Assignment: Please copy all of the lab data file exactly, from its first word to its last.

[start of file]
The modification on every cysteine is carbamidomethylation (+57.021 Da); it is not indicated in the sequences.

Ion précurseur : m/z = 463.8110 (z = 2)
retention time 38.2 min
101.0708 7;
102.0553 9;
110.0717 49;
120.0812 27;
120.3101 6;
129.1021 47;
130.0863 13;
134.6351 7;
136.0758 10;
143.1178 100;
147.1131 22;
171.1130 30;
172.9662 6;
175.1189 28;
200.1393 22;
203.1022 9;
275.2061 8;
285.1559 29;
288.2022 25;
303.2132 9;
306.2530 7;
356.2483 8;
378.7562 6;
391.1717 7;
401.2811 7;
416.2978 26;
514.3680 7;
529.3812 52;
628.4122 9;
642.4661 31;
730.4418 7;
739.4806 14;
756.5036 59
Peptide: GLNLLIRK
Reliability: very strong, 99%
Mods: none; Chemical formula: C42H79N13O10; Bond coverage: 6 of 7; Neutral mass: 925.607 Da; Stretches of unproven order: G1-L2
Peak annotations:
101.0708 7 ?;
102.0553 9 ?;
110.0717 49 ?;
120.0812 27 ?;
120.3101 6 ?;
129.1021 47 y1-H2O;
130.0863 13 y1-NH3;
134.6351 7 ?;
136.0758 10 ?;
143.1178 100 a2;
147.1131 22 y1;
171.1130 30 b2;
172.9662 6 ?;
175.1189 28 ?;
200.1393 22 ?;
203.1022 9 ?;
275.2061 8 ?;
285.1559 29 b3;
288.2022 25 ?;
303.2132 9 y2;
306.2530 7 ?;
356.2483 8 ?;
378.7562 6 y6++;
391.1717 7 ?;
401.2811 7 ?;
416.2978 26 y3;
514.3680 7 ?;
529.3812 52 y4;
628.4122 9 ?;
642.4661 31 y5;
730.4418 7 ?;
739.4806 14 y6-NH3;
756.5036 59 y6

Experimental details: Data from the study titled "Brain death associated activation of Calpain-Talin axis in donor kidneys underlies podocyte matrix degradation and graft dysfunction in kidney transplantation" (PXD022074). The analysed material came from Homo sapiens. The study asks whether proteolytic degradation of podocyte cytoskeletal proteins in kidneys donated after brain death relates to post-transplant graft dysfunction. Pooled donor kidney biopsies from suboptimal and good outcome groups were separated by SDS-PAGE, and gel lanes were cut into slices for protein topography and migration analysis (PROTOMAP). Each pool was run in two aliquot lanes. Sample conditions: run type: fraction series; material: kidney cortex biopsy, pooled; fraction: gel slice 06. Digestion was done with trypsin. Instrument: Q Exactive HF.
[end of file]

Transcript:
The modification on every cysteine is carbamidomethylation (+57.021 Da); it is not indicated in the sequences.

Ion précurseur : m/z = 463.8110 (z = 2)
retention time 38.2 min
101.0708 7;
102.0553 9;
110.0717 49;
120.0812 27;
120.3101 6;
129.1021 47;
130.0863 13;
134.6351 7;
136.0758 10;
143.1178 100;
147.1131 22;
171.1130 30;
172.9662 6;
175.1189 28;
200.1393 22;
203.1022 9;
275.2061 8;
285.1559 29;
288.2022 25;
303.2132 9;
306.2530 7;
356.2483 8;
378.7562 6;
391.1717 7;
401.2811 7;
416.2978 26;
514.3680 7;
529.3812 52;
628.4122 9;
642.4661 31;
730.4418 7;
739.4806 14;
756.5036 59
Peptide: GLNLLIRK
Reliability: very strong, 99%
Mods: none; Chemical formula: C42H79N13O10; Bond coverage: 6 of 7; Neutral mass: 925.607 Da; Stretches of unproven order: G1-L2
Peak annotations:
101.0708 7 ?;
102.0553 9 ?;
110.0717 49 ?;
120.0812 27 ?;
120.3101 6 ?;
129.1021 47 y1-H2O;
130.0863 13 y1-NH3;
134.6351 7 ?;
136.0758 10 ?;
143.1178 100 a2;
147.1131 22 y1;
171.1130 30 b2;
172.9662 6 ?;
175.1189 28 ?;
200.1393 22 ?;
203.1022 9 ?;
275.2061 8 ?;
285.1559 29 b3;
288.2022 25 ?;
303.2132 9 y2;
306.2530 7 ?;
356.2483 8 ?;
378.7562 6 y6++;
391.1717 7 ?;
401.2811 7 ?;
416.2978 26 y3;
514.3680 7 ?;
529.3812 52 y4;
628.4122 9 ?;
642.4661 31 y5;
730.4418 7 ?;
739.4806 14 y6-NH3;
756.5036 59 y6

Experimental details: Data from the study titled "Brain death associated activation of Calpain-Talin axis in donor kidneys underlies podocyte matrix degradation and graft dysfunction in kidney transplantation" (PXD022074). The analysed material came from Homo sapiens. The study asks whether proteolytic degradation of podocyte cytoskeletal proteins in kidneys donated after brain death relates to post-transplant graft dysfunction. Pooled donor kidney biopsies from suboptimal and good outcome groups were separated by SDS-PAGE, and gel lanes were cut into slices for protein topography and migration analysis (PROTOMAP). Each pool was run in two aliquot lanes. Sample conditions: run type: fraction series; material: kidney cortex biopsy, pooled; fraction: gel slice 06. Digestion was done with trypsin. Instrument: Q Exactive HF.